The Gibela consortium will spend the next three years ramping up to full production of 62 trains a year, says CEO Hector Danisa.
It may prove to be a challenging period, he adds, as Gibela will need to address some quality issues, as well as build capacity within its supply chain.
Gibela in 2013 signed a R51-billion contract to supply the Passenger Rail Agency of South Africa (PRASA) with 600 six-car trains for its Metrorail service.
The Gibela shareholders are Alstom (61%), Ubumbano Rail (30%) and New Africa Rail (9%).
While the first 20 trains were supplied from Brazil, the remaining 580 have started to flow from a new purpose-built train factory in Nigel, on the East Rand.
Gibela has produced ten trains in South Africa to date, with the first delivered to PRASA on December 2018.
“We are pushing to have 12 done by March this year,” says Danisa.
The contract ends in 2030, notes Danisa.
“In the short term, we have had challenges with our quality and equipment stabilisation, notes Danisa.
“Because of this, all our car-body shells have also taken much longer to produce than anticipated.”
Part of the problem is working with the train’s stainless steel body, he explains.
Within the global Alstom group, there are only three plants producing stainless steel trains – Brazil, India and South Africa – with the other plants using carbon steel and aluminium.
South Africa uses very different technologies from India, notes Danisa.
“It has been taking us quite a long time to stabilise this production process.”
The Nigel plant has an automated car-body shell assembly line, with a number of robots active on the line.
“It’s taking us a lot of time to figure out the right robot settings and methodology,” explains Danisa.
Another challenge is the so-called cathedral, where all the car-body parts are ‘married’.
“The cathedral is acting as a bottleneck at the moment,” explains Danisa. “The plan was for this process to happen almost at the push of a button, but this has not been the case.”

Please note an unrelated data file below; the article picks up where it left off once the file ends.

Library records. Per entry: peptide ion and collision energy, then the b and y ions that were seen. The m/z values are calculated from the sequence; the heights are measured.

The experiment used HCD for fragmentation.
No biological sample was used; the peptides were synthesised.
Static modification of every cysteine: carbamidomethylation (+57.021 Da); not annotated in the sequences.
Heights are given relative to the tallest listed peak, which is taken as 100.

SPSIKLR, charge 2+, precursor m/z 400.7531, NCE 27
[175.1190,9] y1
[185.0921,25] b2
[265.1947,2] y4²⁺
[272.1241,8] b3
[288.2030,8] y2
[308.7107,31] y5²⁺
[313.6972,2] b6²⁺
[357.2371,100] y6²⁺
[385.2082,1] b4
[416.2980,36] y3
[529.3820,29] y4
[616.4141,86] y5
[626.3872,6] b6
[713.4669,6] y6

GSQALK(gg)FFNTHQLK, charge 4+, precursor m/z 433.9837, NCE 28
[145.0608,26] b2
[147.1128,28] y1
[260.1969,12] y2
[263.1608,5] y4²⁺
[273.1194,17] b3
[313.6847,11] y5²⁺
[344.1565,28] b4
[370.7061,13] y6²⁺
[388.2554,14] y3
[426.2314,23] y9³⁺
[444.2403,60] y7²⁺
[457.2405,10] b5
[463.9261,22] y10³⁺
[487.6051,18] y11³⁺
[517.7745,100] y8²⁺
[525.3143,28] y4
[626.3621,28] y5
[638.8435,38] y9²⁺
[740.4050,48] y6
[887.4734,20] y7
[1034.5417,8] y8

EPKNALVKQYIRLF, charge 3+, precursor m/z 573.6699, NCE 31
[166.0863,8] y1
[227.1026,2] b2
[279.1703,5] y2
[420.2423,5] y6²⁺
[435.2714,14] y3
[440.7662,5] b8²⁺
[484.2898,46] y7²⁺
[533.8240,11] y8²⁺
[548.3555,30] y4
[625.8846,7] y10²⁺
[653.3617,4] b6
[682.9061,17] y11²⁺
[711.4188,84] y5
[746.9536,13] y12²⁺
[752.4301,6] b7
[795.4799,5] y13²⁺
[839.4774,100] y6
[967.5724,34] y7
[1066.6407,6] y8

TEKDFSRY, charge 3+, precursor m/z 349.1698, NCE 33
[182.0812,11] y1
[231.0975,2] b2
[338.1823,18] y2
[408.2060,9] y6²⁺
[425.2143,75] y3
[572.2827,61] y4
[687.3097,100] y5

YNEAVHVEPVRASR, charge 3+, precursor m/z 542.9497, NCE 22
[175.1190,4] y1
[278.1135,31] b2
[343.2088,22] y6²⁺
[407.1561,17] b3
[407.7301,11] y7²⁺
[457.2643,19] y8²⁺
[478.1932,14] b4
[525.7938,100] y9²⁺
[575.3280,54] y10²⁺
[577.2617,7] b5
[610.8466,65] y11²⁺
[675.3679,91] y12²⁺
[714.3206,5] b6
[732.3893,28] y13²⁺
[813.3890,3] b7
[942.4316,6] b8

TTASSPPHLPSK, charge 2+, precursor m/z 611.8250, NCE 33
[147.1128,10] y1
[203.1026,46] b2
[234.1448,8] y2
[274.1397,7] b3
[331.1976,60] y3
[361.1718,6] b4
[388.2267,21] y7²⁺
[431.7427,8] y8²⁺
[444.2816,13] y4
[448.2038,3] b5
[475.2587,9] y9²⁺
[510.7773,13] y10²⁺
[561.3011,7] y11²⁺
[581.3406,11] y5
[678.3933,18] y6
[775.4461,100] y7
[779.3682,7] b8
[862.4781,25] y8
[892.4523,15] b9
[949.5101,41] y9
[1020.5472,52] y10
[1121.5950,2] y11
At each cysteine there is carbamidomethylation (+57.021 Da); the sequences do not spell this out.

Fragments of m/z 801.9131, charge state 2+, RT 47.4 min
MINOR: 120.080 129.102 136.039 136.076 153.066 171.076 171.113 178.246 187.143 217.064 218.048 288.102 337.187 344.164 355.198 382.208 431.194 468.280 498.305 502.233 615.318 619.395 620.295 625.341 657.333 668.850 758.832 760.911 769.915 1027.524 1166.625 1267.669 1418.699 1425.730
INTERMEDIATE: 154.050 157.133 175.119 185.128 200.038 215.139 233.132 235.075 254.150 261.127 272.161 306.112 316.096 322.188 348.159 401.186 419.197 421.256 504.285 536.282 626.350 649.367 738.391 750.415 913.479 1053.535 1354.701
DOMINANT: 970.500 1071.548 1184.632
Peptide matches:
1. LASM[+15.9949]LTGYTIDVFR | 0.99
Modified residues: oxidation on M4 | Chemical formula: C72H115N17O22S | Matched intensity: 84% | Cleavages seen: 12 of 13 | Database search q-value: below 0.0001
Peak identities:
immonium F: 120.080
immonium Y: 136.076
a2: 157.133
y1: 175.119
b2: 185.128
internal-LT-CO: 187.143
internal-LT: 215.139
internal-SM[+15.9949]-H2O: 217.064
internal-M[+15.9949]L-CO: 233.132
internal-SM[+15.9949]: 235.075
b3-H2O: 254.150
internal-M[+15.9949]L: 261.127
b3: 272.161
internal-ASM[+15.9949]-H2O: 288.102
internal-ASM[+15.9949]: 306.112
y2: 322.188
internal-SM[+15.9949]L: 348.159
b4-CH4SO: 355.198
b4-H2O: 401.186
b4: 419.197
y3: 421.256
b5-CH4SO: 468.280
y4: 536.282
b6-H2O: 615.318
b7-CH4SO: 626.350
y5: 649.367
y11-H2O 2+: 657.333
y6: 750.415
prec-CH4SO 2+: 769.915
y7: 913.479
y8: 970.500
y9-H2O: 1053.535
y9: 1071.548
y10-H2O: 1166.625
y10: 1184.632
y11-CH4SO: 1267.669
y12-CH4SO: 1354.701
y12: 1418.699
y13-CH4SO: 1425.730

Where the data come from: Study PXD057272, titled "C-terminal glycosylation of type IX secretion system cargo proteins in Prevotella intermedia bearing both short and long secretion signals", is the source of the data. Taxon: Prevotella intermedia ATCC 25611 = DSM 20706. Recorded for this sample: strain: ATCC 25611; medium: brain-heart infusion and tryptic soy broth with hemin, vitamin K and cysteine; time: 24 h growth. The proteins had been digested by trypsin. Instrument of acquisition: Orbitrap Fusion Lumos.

As Gibela deals with issues around production, the next challenge looming on the horizon is around suppliers.
“We have always known that this is where the game will be won or lost,” states Danisa.
“Even established suppliers in South Africa are battling to get quality products out on time. However, for now, we are working towards internal stability.”
Eventually Gibela will have 2 000 part lines flowing from 200 suppliers.
It currently has 140 suppliers, of which 70 are local.
Gibela’s current overall local content forecast is 44% and this is measured against a target of 43.3% set for May, 2020.
“We’ll have to accept that not everything can be localised in South Africa, as there is not sufficient demand in the country,” says Danisa.
“If there were perhaps some synergies between Gibela’s and Transnet’s rolling stock projects, it could have been a different situation, but there are none.”
Gibela has to reach 67% local content by the end of 2020, otherwise it faces a series of penalties.
Local content does not refer to train components only, and includes all spend within South Africa, such as taxes, operational expenditure, capital and wages.
Gibela’s shareholders are concerned about the wave of arson currently seen at the parastatal’s depots.
One of the reasons for this concern is Gibela’s second contract with the State company – a 19-year maintenance and operations contract.
“When the [new] trains don’t run, we don’t get any money,” says Danisa.
“At the beginning of each year, PRASA gives us an estimated mileage for the trains. We don’t wait for them to achieve this mileage – we resource up, based on their figures. But then, when the trains don’t run, nobody wins.”
Even if only old trains are torched, it often means that all operations are halted, including running the new trains.
The maintenance contract runs to 2035.
“Our rate is a rate per kilometre and includes the supply of spare parts,” says Danisa.
Vandalism and arson are not covered by the contract.
Four Train Types
Of the 70-strong engineering contingent at Gibela, fifty are design engineers.
These engineers have been tasked to develop the four train types required by the Gibela contract: the standard Metrorail train, 25 kV trains for the Eastern Cape (as opposed to Metrorail’s 3 kV units), units with ablution facilities, as well as a Gautrain-type premium train.
* Danisa was a project director at Gibela before he became the new CEO in 2019.